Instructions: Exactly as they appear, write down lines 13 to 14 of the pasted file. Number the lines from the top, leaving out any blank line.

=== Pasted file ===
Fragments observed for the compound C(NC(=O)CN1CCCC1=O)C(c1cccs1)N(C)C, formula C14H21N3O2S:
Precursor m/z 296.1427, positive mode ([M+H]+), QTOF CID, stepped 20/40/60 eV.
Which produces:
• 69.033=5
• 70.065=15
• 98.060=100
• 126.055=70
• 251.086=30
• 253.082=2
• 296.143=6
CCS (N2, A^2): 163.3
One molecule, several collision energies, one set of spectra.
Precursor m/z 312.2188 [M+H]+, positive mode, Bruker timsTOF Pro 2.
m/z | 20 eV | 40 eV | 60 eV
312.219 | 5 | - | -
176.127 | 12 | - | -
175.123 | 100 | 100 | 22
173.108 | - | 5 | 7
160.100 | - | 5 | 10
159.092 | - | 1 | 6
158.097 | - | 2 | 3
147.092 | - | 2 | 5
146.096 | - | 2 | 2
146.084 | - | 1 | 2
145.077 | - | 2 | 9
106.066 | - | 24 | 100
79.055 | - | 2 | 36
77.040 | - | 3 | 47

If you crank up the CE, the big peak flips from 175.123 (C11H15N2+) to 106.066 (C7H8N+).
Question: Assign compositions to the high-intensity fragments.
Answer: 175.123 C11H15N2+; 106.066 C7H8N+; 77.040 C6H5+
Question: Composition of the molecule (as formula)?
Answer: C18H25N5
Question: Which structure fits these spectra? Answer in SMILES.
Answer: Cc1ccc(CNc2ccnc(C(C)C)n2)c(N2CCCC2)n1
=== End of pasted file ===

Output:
Precursor m/z 312.2188 [M+H]+, positive mode, Bruker timsTOF Pro 2.
m/z | 20 eV | 40 eV | 60 eV